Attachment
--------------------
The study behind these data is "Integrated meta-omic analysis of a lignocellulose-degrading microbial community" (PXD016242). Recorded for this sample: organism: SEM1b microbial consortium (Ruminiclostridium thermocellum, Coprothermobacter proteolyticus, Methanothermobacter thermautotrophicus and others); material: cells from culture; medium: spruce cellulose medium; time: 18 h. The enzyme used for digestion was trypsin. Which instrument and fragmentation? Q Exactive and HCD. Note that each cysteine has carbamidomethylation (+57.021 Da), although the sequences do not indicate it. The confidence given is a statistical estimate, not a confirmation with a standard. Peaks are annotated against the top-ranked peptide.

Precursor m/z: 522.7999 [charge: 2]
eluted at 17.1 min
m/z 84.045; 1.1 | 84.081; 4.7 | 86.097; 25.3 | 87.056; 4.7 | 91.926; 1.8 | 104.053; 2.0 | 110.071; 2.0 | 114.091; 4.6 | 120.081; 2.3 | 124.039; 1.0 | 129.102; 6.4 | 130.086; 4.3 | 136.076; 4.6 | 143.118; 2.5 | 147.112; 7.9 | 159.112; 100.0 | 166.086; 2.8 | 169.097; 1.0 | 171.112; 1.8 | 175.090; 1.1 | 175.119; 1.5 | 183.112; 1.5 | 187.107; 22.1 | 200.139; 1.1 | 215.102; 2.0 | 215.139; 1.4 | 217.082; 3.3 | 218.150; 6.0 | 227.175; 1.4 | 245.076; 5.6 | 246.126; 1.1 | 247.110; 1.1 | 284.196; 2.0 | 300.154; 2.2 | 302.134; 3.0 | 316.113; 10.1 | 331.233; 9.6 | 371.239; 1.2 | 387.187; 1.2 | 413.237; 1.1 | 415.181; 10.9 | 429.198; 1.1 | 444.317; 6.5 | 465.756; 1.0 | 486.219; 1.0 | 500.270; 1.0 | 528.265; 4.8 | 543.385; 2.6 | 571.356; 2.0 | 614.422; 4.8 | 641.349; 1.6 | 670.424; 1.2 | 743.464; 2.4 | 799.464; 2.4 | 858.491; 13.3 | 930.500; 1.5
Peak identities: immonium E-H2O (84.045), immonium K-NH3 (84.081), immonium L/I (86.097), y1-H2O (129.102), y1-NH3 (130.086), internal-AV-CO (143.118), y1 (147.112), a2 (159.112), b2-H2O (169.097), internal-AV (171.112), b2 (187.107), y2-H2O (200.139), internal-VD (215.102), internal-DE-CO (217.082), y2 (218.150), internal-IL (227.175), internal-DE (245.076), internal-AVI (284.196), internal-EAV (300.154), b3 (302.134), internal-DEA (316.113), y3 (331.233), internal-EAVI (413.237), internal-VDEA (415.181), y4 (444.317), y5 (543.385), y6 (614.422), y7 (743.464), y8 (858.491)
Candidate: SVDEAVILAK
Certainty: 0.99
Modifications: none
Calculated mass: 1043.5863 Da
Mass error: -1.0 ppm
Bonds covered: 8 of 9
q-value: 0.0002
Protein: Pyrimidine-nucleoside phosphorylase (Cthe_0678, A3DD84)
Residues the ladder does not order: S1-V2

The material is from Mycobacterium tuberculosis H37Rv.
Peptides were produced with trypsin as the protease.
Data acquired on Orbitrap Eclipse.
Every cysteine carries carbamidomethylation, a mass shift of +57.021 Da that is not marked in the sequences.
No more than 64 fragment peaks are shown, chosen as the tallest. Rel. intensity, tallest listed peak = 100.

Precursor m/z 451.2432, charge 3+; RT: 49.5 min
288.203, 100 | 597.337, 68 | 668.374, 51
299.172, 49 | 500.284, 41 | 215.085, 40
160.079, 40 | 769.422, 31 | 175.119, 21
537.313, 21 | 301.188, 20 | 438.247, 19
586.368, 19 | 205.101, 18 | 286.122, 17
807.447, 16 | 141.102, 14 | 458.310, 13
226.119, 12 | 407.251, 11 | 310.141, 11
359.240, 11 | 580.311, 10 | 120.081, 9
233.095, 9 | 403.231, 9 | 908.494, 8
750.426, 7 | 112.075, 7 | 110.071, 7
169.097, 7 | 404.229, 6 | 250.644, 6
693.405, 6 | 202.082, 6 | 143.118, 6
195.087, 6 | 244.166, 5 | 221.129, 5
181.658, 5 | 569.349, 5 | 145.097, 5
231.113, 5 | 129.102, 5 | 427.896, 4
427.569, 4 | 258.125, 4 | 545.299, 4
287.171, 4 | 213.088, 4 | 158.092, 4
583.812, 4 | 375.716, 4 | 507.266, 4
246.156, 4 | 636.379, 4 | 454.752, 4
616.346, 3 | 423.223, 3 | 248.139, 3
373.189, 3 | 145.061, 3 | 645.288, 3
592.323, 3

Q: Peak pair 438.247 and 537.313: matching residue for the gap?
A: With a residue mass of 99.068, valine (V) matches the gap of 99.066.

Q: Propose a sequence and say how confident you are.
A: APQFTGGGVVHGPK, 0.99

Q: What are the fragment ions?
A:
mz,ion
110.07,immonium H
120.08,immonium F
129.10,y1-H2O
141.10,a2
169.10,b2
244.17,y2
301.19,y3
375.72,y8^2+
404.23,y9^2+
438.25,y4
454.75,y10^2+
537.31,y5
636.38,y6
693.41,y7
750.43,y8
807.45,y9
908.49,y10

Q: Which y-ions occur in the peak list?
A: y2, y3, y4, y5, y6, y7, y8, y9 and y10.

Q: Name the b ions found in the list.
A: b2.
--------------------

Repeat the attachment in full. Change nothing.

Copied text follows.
The study behind these data is "Integrated meta-omic analysis of a lignocellulose-degrading microbial community" (PXD016242). Recorded for this sample: organism: SEM1b microbial consortium (Ruminiclostridium thermocellum, Coprothermobacter proteolyticus, Methanothermobacter thermautotrophicus and others); material: cells from culture; medium: spruce cellulose medium; time: 18 h. The enzyme used for digestion was trypsin. Which instrument and fragmentation? Q Exactive and HCD. Note that each cysteine has carbamidomethylation (+57.021 Da), although the sequences do not indicate it. The confidence given is a statistical estimate, not a confirmation with a standard. Peaks are annotated against the top-ranked peptide.

Precursor m/z: 522.7999 [charge: 2]
eluted at 17.1 min
m/z 84.045; 1.1 | 84.081; 4.7 | 86.097; 25.3 | 87.056; 4.7 | 91.926; 1.8 | 104.053; 2.0 | 110.071; 2.0 | 114.091; 4.6 | 120.081; 2.3 | 124.039; 1.0 | 129.102; 6.4 | 130.086; 4.3 | 136.076; 4.6 | 143.118; 2.5 | 147.112; 7.9 | 159.112; 100.0 | 166.086; 2.8 | 169.097; 1.0 | 171.112; 1.8 | 175.090; 1.1 | 175.119; 1.5 | 183.112; 1.5 | 187.107; 22.1 | 200.139; 1.1 | 215.102; 2.0 | 215.139; 1.4 | 217.082; 3.3 | 218.150; 6.0 | 227.175; 1.4 | 245.076; 5.6 | 246.126; 1.1 | 247.110; 1.1 | 284.196; 2.0 | 300.154; 2.2 | 302.134; 3.0 | 316.113; 10.1 | 331.233; 9.6 | 371.239; 1.2 | 387.187; 1.2 | 413.237; 1.1 | 415.181; 10.9 | 429.198; 1.1 | 444.317; 6.5 | 465.756; 1.0 | 486.219; 1.0 | 500.270; 1.0 | 528.265; 4.8 | 543.385; 2.6 | 571.356; 2.0 | 614.422; 4.8 | 641.349; 1.6 | 670.424; 1.2 | 743.464; 2.4 | 799.464; 2.4 | 858.491; 13.3 | 930.500; 1.5
Peak identities: immonium E-H2O (84.045), immonium K-NH3 (84.081), immonium L/I (86.097), y1-H2O (129.102), y1-NH3 (130.086), internal-AV-CO (143.118), y1 (147.112), a2 (159.112), b2-H2O (169.097), internal-AV (171.112), b2 (187.107), y2-H2O (200.139), internal-VD (215.102), internal-DE-CO (217.082), y2 (218.150), internal-IL (227.175), internal-DE (245.076), internal-AVI (284.196), internal-EAV (300.154), b3 (302.134), internal-DEA (316.113), y3 (331.233), internal-EAVI (413.237), internal-VDEA (415.181), y4 (444.317), y5 (543.385), y6 (614.422), y7 (743.464), y8 (858.491)
Candidate: SVDEAVILAK
Certainty: 0.99
Modifications: none
Calculated mass: 1043.5863 Da
Mass error: -1.0 ppm
Bonds covered: 8 of 9
q-value: 0.0002
Protein: Pyrimidine-nucleoside phosphorylase (Cthe_0678, A3DD84)
Residues the ladder does not order: S1-V2

The material is from Mycobacterium tuberculosis H37Rv.
Peptides were produced with trypsin as the protease.
Data acquired on Orbitrap Eclipse.
Every cysteine carries carbamidomethylation, a mass shift of +57.021 Da that is not marked in the sequences.
No more than 64 fragment peaks are shown, chosen as the tallest. Rel. intensity, tallest listed peak = 100.

Precursor m/z 451.2432, charge 3+; RT: 49.5 min
288.203, 100 | 597.337, 68 | 668.374, 51
299.172, 49 | 500.284, 41 | 215.085, 40
160.079, 40 | 769.422, 31 | 175.119, 21
537.313, 21 | 301.188, 20 | 438.247, 19
586.368, 19 | 205.101, 18 | 286.122, 17
807.447, 16 | 141.102, 14 | 458.310, 13
226.119, 12 | 407.251, 11 | 310.141, 11
359.240, 11 | 580.311, 10 | 120.081, 9
233.095, 9 | 403.231, 9 | 908.494, 8
750.426, 7 | 112.075, 7 | 110.071, 7
169.097, 7 | 404.229, 6 | 250.644, 6
693.405, 6 | 202.082, 6 | 143.118, 6
195.087, 6 | 244.166, 5 | 221.129, 5
181.658, 5 | 569.349, 5 | 145.097, 5
231.113, 5 | 129.102, 5 | 427.896, 4
427.569, 4 | 258.125, 4 | 545.299, 4
287.171, 4 | 213.088, 4 | 158.092, 4
583.812, 4 | 375.716, 4 | 507.266, 4
246.156, 4 | 636.379, 4 | 454.752, 4
616.346, 3 | 423.223, 3 | 248.139, 3
373.189, 3 | 145.061, 3 | 645.288, 3
592.323, 3

Q: Peak pair 438.247 and 537.313: matching residue for the gap?
A: With a residue mass of 99.068, valine (V) matches the gap of 99.066.

Q: Propose a sequence and say how confident you are.
A: APQFTGGGVVHGPK, 0.99

Q: What are the fragment ions?
A:
mz,ion
110.07,immonium H
120.08,immonium F
129.10,y1-H2O
141.10,a2
169.10,b2
244.17,y2
301.19,y3
375.72,y8^2+
404.23,y9^2+
438.25,y4
454.75,y10^2+
537.31,y5
636.38,y6
693.41,y7
750.43,y8
807.45,y9
908.49,y10

Q: Which y-ions occur in the peak list?
A: y2, y3, y4, y5, y6, y7, y8, y9 and y10.

Q: Name the b ions found in the list.
A: b2.